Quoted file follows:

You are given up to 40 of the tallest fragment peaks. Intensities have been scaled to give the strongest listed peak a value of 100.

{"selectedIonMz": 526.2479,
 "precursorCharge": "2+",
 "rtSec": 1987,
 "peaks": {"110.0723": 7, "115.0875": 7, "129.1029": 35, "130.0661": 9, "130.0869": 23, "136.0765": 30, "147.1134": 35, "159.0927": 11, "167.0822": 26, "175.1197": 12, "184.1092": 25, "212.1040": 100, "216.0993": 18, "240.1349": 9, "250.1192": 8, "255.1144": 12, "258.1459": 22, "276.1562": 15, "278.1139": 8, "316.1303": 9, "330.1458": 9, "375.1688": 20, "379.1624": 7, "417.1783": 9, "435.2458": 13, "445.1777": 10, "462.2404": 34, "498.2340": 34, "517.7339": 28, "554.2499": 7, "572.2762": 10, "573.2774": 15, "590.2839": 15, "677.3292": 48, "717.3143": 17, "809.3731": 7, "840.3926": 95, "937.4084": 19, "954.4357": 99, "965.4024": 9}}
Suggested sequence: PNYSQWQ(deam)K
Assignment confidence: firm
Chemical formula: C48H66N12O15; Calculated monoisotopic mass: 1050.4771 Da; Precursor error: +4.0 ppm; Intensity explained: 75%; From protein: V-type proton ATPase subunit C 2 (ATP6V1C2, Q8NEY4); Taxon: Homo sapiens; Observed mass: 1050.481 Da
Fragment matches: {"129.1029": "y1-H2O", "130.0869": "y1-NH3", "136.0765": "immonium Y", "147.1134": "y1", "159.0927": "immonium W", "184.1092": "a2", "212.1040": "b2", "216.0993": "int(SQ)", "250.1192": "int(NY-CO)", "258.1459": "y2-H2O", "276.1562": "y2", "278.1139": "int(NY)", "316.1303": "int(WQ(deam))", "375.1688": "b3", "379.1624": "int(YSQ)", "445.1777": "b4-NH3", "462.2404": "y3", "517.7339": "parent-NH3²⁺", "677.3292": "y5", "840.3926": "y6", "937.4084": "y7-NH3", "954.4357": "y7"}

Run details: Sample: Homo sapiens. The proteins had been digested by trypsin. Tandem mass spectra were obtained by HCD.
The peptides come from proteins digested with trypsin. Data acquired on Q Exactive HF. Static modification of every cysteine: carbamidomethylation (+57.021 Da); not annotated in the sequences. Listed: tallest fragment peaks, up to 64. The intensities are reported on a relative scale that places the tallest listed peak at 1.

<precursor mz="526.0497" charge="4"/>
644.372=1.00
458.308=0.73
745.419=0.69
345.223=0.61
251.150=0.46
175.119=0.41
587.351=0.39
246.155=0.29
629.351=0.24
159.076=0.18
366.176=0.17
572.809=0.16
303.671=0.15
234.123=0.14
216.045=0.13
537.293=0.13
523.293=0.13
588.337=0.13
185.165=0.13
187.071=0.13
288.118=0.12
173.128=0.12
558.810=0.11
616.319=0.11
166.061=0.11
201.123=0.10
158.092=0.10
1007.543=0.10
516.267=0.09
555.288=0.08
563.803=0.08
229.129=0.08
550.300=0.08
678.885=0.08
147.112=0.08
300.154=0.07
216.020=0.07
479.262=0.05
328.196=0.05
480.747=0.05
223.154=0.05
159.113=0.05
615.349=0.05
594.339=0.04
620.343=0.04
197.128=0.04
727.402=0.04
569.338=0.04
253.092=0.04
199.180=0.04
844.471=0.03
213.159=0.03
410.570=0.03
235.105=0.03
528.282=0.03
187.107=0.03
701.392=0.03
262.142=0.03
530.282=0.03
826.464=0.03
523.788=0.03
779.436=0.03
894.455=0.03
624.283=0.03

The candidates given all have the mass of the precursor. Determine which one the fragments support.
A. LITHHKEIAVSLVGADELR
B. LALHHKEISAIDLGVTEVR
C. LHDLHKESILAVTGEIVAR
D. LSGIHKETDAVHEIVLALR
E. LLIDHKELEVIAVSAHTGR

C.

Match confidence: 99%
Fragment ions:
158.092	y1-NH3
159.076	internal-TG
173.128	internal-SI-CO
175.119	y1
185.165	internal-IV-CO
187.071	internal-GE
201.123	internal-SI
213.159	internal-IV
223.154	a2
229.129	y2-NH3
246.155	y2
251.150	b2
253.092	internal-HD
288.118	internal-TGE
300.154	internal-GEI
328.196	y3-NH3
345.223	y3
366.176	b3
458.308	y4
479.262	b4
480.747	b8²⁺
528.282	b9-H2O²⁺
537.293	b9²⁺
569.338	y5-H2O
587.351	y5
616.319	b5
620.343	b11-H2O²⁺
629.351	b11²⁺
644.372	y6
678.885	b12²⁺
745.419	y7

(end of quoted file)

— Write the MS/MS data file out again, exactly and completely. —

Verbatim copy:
You are given up to 40 of the tallest fragment peaks. Intensities have been scaled to give the strongest listed peak a value of 100.

{"selectedIonMz": 526.2479,
 "precursorCharge": "2+",
 "rtSec": 1987,
 "peaks": {"110.0723": 7, "115.0875": 7, "129.1029": 35, "130.0661": 9, "130.0869": 23, "136.0765": 30, "147.1134": 35, "159.0927": 11, "167.0822": 26, "175.1197": 12, "184.1092": 25, "212.1040": 100, "216.0993": 18, "240.1349": 9, "250.1192": 8, "255.1144": 12, "258.1459": 22, "276.1562": 15, "278.1139": 8, "316.1303": 9, "330.1458": 9, "375.1688": 20, "379.1624": 7, "417.1783": 9, "435.2458": 13, "445.1777": 10, "462.2404": 34, "498.2340": 34, "517.7339": 28, "554.2499": 7, "572.2762": 10, "573.2774": 15, "590.2839": 15, "677.3292": 48, "717.3143": 17, "809.3731": 7, "840.3926": 95, "937.4084": 19, "954.4357": 99, "965.4024": 9}}
Suggested sequence: PNYSQWQ(deam)K
Assignment confidence: firm
Chemical formula: C48H66N12O15; Calculated monoisotopic mass: 1050.4771 Da; Precursor error: +4.0 ppm; Intensity explained: 75%; From protein: V-type proton ATPase subunit C 2 (ATP6V1C2, Q8NEY4); Taxon: Homo sapiens; Observed mass: 1050.481 Da
Fragment matches: {"129.1029": "y1-H2O", "130.0869": "y1-NH3", "136.0765": "immonium Y", "147.1134": "y1", "159.0927": "immonium W", "184.1092": "a2", "212.1040": "b2", "216.0993": "int(SQ)", "250.1192": "int(NY-CO)", "258.1459": "y2-H2O", "276.1562": "y2", "278.1139": "int(NY)", "316.1303": "int(WQ(deam))", "375.1688": "b3", "379.1624": "int(YSQ)", "445.1777": "b4-NH3", "462.2404": "y3", "517.7339": "parent-NH3²⁺", "677.3292": "y5", "840.3926": "y6", "937.4084": "y7-NH3", "954.4357": "y7"}

Run details: Sample: Homo sapiens. The proteins had been digested by trypsin. Tandem mass spectra were obtained by HCD.
The peptides come from proteins digested with trypsin. Data acquired on Q Exactive HF. Static modification of every cysteine: carbamidomethylation (+57.021 Da); not annotated in the sequences. Listed: tallest fragment peaks, up to 64. The intensities are reported on a relative scale that places the tallest listed peak at 1.

<precursor mz="526.0497" charge="4"/>
644.372=1.00
458.308=0.73
745.419=0.69
345.223=0.61
251.150=0.46
175.119=0.41
587.351=0.39
246.155=0.29
629.351=0.24
159.076=0.18
366.176=0.17
572.809=0.16
303.671=0.15
234.123=0.14
216.045=0.13
537.293=0.13
523.293=0.13
588.337=0.13
185.165=0.13
187.071=0.13
288.118=0.12
173.128=0.12
558.810=0.11
616.319=0.11
166.061=0.11
201.123=0.10
158.092=0.10
1007.543=0.10
516.267=0.09
555.288=0.08
563.803=0.08
229.129=0.08
550.300=0.08
678.885=0.08
147.112=0.08
300.154=0.07
216.020=0.07
479.262=0.05
328.196=0.05
480.747=0.05
223.154=0.05
159.113=0.05
615.349=0.05
594.339=0.04
620.343=0.04
197.128=0.04
727.402=0.04
569.338=0.04
253.092=0.04
199.180=0.04
844.471=0.03
213.159=0.03
410.570=0.03
235.105=0.03
528.282=0.03
187.107=0.03
701.392=0.03
262.142=0.03
530.282=0.03
826.464=0.03
523.788=0.03
779.436=0.03
894.455=0.03
624.283=0.03

The candidates given all have the mass of the precursor. Determine which one the fragments support.
A. LITHHKEIAVSLVGADELR
B. LALHHKEISAIDLGVTEVR
C. LHDLHKESILAVTGEIVAR
D. LSGIHKETDAVHEIVLALR
E. LLIDHKELEVIAVSAHTGR

C.

Match confidence: 99%
Fragment ions:
158.092	y1-NH3
159.076	internal-TG
173.128	internal-SI-CO
175.119	y1
185.165	internal-IV-CO
187.071	internal-GE
201.123	internal-SI
213.159	internal-IV
223.154	a2
229.129	y2-NH3
246.155	y2
251.150	b2
253.092	internal-HD
288.118	internal-TGE
300.154	internal-GEI
328.196	y3-NH3
345.223	y3
366.176	b3
458.308	y4
479.262	b4
480.747	b8²⁺
528.282	b9-H2O²⁺
537.293	b9²⁺
569.338	y5-H2O
587.351	y5
616.319	b5
620.343	b11-H2O²⁺
629.351	b11²⁺
644.372	y6
678.885	b12²⁺
745.419	y7